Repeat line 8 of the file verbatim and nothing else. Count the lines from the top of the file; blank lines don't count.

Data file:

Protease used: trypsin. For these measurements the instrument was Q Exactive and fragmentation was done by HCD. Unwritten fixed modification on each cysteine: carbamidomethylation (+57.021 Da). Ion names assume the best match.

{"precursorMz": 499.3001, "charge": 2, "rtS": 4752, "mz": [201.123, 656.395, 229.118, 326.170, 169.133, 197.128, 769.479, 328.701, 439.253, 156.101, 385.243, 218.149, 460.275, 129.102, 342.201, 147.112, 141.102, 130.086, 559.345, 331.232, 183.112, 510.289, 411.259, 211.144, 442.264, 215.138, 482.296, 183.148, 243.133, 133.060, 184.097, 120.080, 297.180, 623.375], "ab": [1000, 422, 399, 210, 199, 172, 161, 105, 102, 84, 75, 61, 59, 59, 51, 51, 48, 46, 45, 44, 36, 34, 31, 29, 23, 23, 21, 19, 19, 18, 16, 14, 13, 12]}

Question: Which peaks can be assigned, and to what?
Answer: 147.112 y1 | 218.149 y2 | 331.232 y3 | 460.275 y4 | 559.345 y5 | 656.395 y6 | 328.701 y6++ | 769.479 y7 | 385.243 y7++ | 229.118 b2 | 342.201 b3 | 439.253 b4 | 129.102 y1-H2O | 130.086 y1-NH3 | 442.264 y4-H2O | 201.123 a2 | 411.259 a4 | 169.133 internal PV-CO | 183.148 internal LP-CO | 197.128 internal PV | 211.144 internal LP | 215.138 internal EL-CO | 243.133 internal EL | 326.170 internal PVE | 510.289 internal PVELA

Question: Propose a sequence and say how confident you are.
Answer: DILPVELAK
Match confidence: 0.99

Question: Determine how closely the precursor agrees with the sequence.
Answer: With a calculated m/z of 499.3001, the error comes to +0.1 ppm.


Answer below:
Question: Determine how closely the precursor agrees with the sequence.